The no-bullshit minimalistic approach to the dial layout and colors works out great. Very legible, with great contrast.

Warranty

Semi-official warranty statement from Venator: “When I buy something I will pay the premium every time to know my shit is covered for life. Myself and many other people will seek product out for this reason. It’s important to me that an owner of a company stands behind what they sell and is willing to lose their shirt over it.”

With that said, Venator watches come with what is probably the best warranty in the watch world – it’s for life, and it’s transferrable. Like they said, no BS.

So there you have it, folks. An automatic “G-shock”. It looks great, it’s accurate, and most importantly it’s bulletproof. Here are a couple of testimonials from the real heroes that had a chance to use this watch:

LEO : “As a Police Officer working graveyard shift I usually wear a ‘rugged’ watch to work, you know the type, and I’ve found almost all of them to come up short in one way or another. It’s gotten to the point that when I get a radio call that I think might turn ugly I’ve taken to removing my watch and hanging it on the spotlight handle so I still have one at the end of shift. I did not do this with the Reticle. I pulled no punches, it took everything I threw at it and asked for more. Everything from wading through disgusting standing water dealing with combative subjects on concrete and gravel and my usual clumsiness banging it into every thing I walked past. If you’re looking for a watch that can take a beating and keep going look no further. The Reticle is everything you’ve been looking for in a duty watch.”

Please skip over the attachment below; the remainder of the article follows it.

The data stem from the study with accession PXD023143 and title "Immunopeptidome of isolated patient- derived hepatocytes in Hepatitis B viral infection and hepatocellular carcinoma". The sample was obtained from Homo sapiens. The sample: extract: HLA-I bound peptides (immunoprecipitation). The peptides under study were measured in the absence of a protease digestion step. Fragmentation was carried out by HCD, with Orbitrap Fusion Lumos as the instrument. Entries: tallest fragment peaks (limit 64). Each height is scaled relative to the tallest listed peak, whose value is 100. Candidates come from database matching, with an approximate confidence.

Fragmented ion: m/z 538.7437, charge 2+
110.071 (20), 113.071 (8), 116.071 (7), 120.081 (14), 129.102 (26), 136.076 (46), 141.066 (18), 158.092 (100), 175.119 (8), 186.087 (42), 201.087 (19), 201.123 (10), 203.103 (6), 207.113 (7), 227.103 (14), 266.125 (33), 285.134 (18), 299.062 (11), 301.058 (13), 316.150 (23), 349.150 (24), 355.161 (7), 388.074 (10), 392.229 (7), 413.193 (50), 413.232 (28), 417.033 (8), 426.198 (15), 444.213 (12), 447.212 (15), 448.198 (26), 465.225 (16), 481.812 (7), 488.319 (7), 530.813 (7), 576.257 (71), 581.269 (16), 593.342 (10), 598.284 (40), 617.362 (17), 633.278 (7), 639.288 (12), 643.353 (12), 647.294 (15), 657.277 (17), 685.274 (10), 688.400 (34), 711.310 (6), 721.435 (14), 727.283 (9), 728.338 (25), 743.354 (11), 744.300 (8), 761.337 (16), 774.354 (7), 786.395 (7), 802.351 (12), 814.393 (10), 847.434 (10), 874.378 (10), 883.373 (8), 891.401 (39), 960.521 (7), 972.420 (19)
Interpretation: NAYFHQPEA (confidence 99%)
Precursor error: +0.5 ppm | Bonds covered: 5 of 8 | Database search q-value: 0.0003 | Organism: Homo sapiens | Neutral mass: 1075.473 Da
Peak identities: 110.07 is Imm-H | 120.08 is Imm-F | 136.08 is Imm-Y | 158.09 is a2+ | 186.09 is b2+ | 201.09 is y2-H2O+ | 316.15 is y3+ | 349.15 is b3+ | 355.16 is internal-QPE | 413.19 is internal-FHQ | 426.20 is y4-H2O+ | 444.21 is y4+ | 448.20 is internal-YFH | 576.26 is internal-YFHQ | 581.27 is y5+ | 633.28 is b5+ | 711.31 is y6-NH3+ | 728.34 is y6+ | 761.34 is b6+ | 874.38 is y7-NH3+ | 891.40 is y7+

US Navy SEAL: ”I normally wear a G-shock, and was given one of the Venator watches to test out while on deployment. I was skeptical at first as it is pretty common for me to destroy my watch while deployed. That’s why I tend to buy a G-shock and be done with it, they’re cheap. I’ve worn this on my wrist for months rarely taking it off. It has been through all kinds of ‘messes’, slammed, scratched, dropped, and everything else I’ve thrown at it, so I can definitely say it has been used. I wore it for a three-month period before I had to send it back. Yes, it was beaten up as expected, however it was on point as far as accuracy as it was upon arrival. I thought this was quite impressive considering the fact that I really took this watch for quite a few roller coaster rides. The lume is amazing. It did the job on night operations no problem. The watch felt great on my wrist and I never worried about breaking a spring bar as they are threaded reinforced bars which I liked a lot. Nothing worse than snagging a watch on something and ripping a spring bar out. The dial is exceptionally easy to glance at and know what time it is which I very much enjoyed. This watch is a beast. I’m not impressed by many things, however I can say that this was built the way a watch should be built.”

Cheers and God bless.

-Tim

Why should you wear a watch? Because if you don’t, you’re a dumbass. Read Six Reasons You Should Wear a Watch.